"Ladies, lock up your sons! "
Lots of different people have asked me this question over the past year.
"What is a kitsune?"
So I’m writing this up so as to have a link to send folks to because I’m
tired of typing this crap again and again. ;)
Lots of folks want to be experts on kitsune lore.
Good for them. I'm not an expert and everything I'm typing is based on my
own research, experiences and travels.
Don't like what I have to say on this topic? Good for you.
Write your congressman.
All this is IME and IMHO. :)
Kitsune means 'fox' in Japanese. However, not everyone believes that
kitsune and foxes are quite the same thing. Confused yet? It gets better.
The kitsune are an effeminate race. Those who are male are not usually
very "macho." (Yomari and ChongMa being fine examples of this.
Conversely Kuzumacha IS very masculine but that’s a rarity.)
The occupations that the kitsune take, and their mannerisms, are
those of women in the orient within the last few centuries.
Mythologically speaking that is.
In the 21st century world they are typically more of a raging fag
It is commonly believed that kitsune, in their best known mythological
manifestation, were introduced to Japan from China and Korea.
The Japanese liked the kitsune so much, that it was adapted to the
Japanese culture, and went through rigorous metamorphosis.
No one is 100% certain what the original mythology detailed exactly.
Some people believe that this type of fox spirit has its roots in India.
These people find kitsune to be very similar to the Rakasha.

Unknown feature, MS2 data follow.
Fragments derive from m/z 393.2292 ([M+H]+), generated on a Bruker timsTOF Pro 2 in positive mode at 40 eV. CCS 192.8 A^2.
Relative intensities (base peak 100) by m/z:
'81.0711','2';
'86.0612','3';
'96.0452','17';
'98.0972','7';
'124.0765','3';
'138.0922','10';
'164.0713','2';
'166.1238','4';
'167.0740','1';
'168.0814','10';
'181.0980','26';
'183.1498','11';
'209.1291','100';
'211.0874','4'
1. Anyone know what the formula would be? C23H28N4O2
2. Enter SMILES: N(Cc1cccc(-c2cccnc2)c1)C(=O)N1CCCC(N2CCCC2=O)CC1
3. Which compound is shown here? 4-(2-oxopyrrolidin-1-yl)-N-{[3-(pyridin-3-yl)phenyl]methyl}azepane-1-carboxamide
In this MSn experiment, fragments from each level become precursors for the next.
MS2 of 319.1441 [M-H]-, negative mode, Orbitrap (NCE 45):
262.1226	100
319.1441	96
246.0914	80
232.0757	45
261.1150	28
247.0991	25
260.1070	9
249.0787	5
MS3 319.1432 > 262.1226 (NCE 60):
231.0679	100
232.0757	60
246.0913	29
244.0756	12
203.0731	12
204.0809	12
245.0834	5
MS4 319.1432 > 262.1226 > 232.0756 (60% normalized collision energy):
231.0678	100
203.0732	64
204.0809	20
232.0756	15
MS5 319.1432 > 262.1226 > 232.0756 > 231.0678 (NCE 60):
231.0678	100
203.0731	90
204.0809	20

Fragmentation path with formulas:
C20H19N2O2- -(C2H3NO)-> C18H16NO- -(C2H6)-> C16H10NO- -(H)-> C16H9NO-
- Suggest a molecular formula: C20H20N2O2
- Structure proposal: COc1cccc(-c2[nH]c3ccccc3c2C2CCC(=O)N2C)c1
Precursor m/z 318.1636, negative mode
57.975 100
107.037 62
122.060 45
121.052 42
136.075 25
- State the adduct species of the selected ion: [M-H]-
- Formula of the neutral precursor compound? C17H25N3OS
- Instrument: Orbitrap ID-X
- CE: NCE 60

(Generally a hell of a lot more benign however.)
In fact, Rakasha and Kitsune are considered to be enemies in some
(Hobbes and I get along with no troubles however, though neither of us
gives a fart for tradition.)
The kitsune's powers of illusion are also considered to be similar to that
of the Rakasha.
The kitsune, according to some legends are bad guys, all vampiric and
such. (MMmmm..yummy souls.) Then again in other myths they are the
loveable good guys and pranksters and whatever as well as faithful wives
turned mortal and given souls by the power of love blah blah blah.
Generally, most folks believe that Kitsune are magical spirit foxes that are
basically practical joke playing assholes.
Sometimes good. Sometimes evil.
Some people believe elements are integral to their design while others freak
out and insist that this is absolutely not the case.
Kitsune are generally expected to "die" at 900 years and typically earn 1 tail per
100 years of existence.
(There seem to be a lot of exceptions to this rule though and despite some
high pitched claims in the online universe I don’t know anyone who can really be
an expert. Darned things vary too much from place to place.)
Kitsune have been compared to succubi, demons, fairies and celestial beings.
Kitsune in Japan are typically linked with Inari. Inari is the Shinto god of rice and
sake, two central and essential commodities both in the culture and history of
trade and life in Japan.
As such, with the rise of industry and the diminishing importance of agriculture,
the role of Inari shrines has grown to represent success and prosperity in
business. Thus, while traditionally, prayers are made at Inari shrines for a good
harvest, nowadays shrines draw thousands of business and tradespeople
seeking blessings for their enterprises.
Especially for Hatsumoude, the first prayers of the New Year.
Characterizing Inari shrines are numerous statues of foxes, messengers of
Inari, and guardians of the shrine.
Inari's foxes are said to be helpful, but others are said to be dangerous.
A key often seen in the mouth of a fox statue is for the rice granary.
(In short the foxes that work for Inari are generally considered "the good guys"
while those who do not are "the bad guys.")
So there are the basics for you.
Enjoy. :) Current Mood: sleepy